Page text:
Vega (Lockheed) Models 40, 41 and 42 target drones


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25 June 2009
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Going over the Lockheed and Vega Model Numbers and Temporary Design Numbers (both of which were distinct between the two until 1943), I have been puzzled by the mention of Vega's V-111 to V-114 temporary designations, and the Models 40 to 42, all of which refer to "target planes". Model 42 corresponds to design V-114, but I don't know about the rest. Only the 1939 Model 40 is mentioned in the following text which I found on the web:

Earlier, in August, 1937, Lockheed Aircraft had formed a subsidiary called the AiRover Company to build a small 5-passenger transport for the feeder air-line market called the Model 2 Starliner. It featured the Unitwin powerplant, a unique arrangement of two Menasco side-by-side engines driving a single propeller. It also featured a retractable tricycle landing gear. However, the plane was not a commercial success and only a few were built. In 1938, the subsidiary's name was changed to the Vega Airplane Company to perpetuate the famous Vega name. The second company design was the Model 40 ground-controlled target drone for the Army Air Corps, of which five were built and all of which were eventually lost.

This means that the USAAC already tested genuine target drones which weren't simply unmanned versions of existing airplanes! I would love to see what those early birds looked like. Who knows anything about them on this forum? Thanks for your answers!

Source: Daniel Haughton's biography on the National Aviation Hall of Fame website
Re: Earliest US target drone... ever??

The U.S.Navy in the mid thirties put some effort in to target drones, sorry no details. The U.S.Army followed at the end of the thirties.
Re: Earliest US target drone... ever??

The General Motors A-1 flying bomb was a conventional highwing monoplane powered by a 200-hp piston engine. It was launched from a four-wheeled dolly, and could carry a 500-lb bomb over a distance of 400 miles. Initial tests between 1941 and 1943 were not very successful because basic problems of inadequate control had not been resolved.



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Re: Earliest US target drone... ever??

At long last, I have found not one, but two photographs of the elusive Vega Model 40 (also found as the Lockheed Model 40)!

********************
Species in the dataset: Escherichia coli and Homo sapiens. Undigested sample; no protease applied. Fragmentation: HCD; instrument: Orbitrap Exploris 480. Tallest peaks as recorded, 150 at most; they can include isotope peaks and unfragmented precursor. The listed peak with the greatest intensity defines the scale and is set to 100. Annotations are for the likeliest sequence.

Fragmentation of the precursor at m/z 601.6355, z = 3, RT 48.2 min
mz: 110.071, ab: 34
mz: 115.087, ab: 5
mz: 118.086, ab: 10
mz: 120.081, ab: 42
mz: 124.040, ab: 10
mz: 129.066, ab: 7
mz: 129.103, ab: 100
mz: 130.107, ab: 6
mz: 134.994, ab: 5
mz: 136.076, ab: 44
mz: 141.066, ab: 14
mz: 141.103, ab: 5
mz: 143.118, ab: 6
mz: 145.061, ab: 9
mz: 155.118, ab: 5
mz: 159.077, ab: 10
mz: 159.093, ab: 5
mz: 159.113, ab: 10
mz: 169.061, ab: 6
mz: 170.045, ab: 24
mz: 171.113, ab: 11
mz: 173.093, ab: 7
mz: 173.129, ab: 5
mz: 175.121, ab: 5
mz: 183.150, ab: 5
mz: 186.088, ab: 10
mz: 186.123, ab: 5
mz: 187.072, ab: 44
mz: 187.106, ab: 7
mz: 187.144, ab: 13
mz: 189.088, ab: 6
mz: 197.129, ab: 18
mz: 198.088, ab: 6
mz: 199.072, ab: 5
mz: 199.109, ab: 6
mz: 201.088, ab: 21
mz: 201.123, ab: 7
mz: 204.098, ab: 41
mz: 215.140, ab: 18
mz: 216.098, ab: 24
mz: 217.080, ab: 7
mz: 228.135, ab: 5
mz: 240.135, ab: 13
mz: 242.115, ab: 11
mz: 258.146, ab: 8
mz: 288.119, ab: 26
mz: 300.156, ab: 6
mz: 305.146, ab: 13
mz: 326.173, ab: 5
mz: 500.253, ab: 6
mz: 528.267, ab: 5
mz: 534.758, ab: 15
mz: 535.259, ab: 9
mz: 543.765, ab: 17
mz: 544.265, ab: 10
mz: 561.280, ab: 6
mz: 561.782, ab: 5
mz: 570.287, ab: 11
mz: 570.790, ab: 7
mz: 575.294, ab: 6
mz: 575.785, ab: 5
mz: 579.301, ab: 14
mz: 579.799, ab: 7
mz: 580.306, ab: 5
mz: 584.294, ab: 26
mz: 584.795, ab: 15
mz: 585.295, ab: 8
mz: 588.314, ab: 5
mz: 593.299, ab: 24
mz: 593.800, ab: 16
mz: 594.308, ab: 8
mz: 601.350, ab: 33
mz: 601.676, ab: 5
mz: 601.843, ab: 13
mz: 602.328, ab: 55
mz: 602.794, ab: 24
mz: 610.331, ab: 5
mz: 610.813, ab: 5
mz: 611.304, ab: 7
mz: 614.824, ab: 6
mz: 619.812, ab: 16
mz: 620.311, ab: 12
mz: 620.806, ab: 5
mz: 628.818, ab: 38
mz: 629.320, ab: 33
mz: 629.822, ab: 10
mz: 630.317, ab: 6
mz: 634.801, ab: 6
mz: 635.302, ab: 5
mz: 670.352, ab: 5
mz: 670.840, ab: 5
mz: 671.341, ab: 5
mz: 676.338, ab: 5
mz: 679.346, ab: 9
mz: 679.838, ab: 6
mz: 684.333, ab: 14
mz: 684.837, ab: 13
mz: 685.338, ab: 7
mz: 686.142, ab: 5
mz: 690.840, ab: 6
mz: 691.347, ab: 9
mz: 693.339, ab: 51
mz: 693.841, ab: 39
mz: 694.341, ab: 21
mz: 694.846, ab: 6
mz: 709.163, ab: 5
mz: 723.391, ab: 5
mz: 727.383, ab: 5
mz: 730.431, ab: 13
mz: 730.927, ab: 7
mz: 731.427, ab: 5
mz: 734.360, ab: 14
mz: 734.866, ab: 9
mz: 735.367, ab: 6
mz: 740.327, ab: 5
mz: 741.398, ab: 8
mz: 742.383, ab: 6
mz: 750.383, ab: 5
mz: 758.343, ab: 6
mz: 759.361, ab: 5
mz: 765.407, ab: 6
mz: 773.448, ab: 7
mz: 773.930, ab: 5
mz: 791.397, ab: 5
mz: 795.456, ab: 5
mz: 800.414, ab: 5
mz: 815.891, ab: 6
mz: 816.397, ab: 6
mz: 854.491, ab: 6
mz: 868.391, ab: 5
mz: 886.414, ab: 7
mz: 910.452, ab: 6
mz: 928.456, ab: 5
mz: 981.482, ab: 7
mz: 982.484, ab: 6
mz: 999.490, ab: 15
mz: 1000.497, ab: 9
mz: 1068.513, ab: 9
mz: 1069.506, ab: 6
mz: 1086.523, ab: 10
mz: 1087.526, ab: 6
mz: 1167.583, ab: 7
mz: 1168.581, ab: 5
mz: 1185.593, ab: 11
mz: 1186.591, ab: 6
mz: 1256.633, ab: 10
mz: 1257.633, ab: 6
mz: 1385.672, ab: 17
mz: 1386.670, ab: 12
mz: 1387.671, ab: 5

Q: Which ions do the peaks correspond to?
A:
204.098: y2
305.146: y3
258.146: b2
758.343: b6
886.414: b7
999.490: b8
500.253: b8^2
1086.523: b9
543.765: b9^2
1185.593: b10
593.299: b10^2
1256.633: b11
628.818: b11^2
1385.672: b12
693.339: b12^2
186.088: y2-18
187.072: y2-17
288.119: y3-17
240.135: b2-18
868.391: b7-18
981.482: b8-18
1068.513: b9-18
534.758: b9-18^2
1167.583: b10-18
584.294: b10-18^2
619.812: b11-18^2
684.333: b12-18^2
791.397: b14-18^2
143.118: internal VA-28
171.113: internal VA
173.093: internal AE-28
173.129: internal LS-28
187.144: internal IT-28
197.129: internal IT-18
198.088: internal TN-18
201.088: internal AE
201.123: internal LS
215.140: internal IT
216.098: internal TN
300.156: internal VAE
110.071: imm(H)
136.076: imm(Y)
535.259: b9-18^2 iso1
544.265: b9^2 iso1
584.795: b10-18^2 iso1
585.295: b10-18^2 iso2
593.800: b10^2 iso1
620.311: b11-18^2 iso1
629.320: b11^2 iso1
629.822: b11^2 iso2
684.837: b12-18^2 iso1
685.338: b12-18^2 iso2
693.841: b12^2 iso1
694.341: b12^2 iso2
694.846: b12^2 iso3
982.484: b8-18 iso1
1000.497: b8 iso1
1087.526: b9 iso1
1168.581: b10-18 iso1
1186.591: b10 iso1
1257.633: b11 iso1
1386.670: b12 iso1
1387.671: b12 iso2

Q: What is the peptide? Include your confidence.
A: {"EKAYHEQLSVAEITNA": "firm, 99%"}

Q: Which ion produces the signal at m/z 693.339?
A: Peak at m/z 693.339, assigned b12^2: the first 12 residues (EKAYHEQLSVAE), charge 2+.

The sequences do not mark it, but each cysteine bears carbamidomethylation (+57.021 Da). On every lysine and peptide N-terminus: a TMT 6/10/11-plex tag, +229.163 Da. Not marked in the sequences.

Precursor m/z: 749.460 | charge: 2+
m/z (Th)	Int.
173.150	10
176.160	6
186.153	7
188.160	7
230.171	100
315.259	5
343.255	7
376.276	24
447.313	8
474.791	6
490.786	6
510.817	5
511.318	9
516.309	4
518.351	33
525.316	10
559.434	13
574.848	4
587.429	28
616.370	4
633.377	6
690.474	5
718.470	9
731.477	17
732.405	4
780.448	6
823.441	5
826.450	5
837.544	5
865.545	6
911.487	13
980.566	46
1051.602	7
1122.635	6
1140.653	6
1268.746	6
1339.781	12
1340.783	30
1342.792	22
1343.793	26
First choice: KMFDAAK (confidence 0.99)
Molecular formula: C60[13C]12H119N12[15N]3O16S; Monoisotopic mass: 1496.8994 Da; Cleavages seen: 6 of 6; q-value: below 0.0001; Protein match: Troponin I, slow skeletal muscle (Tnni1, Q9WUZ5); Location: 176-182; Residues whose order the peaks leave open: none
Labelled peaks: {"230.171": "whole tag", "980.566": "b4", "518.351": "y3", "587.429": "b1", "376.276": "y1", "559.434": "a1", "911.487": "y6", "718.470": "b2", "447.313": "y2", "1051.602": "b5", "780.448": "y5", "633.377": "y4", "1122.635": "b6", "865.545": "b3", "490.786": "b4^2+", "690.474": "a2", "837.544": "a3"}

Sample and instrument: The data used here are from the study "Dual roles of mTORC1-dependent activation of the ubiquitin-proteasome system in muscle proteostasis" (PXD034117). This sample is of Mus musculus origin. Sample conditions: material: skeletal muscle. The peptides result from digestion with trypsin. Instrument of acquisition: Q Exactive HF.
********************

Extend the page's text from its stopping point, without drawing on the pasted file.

They appear in Attack of the drones: a history of unmanned aerial combat by Bill Yenne, published in 2004.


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Re: Earliest US target drone... ever??

And now that we've finally seen the Model 40, what about the Model 41? Here are three company 3-view drawings for the Models 41-67, 41-78 and 41-80 configurations. None of these was built in the end.

All about the Model 41:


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Re: Earliest US target drone... ever??


a quote from Journal,American Aviation Historical Society;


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Re: Earliest US target drone... ever??

malcolm said:
Not a drone but a uav

What used to be called a "target drone" became an RPV in the 1960s, then a UAV in the 1980s, and it's now called a UAS... but to me it's still the same thing, basically...
Re: Earliest US target drone... ever??

With hesham's find, we have solved the triple mystery of Vega's models 40, 41 and 42 in one single day! Wow.

And what's more, the whole thing is becoming more and more interesting. Indeed, the Vega 42 is simply an unmanned version of the Vega 35 trainer (formerly the North American NA-35). Apart from the shape of the fin, and the type of landing gear, everything is the same!

Also, note how the place normally allocated to the pilot has been glazed on the Model 42. We may well be here in the presence of the very first OPV design ever!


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NOTE: Just changed this topic's title to give it more visibility.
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(For lack of a better place to put it... and since the Vega 35 spawned the Models 40 to 42...)

Most accounts of the NA-35/Vega 35 story will tell you that the type failed to attract any interest from the armed services.

Quite true. And yet the photo below, in which a Vega 35 sports what seems like typical military markings, can lead to confusion.

The adjoining article explains that the markings are actually those of the Civil Air Patrol (with triangles instead of stars in the roundels), and so it proves that the Vega 35 DID enjoy some amount of service life, albeit not in the armed forces!

Photo and text from an old 1958 Air Pictorial.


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Good Day All -

A couple of Model 35 3 views to go along with this thread as well....

Courtesy of the Gerald Balzer Collection.

Enjoy the Day! Mark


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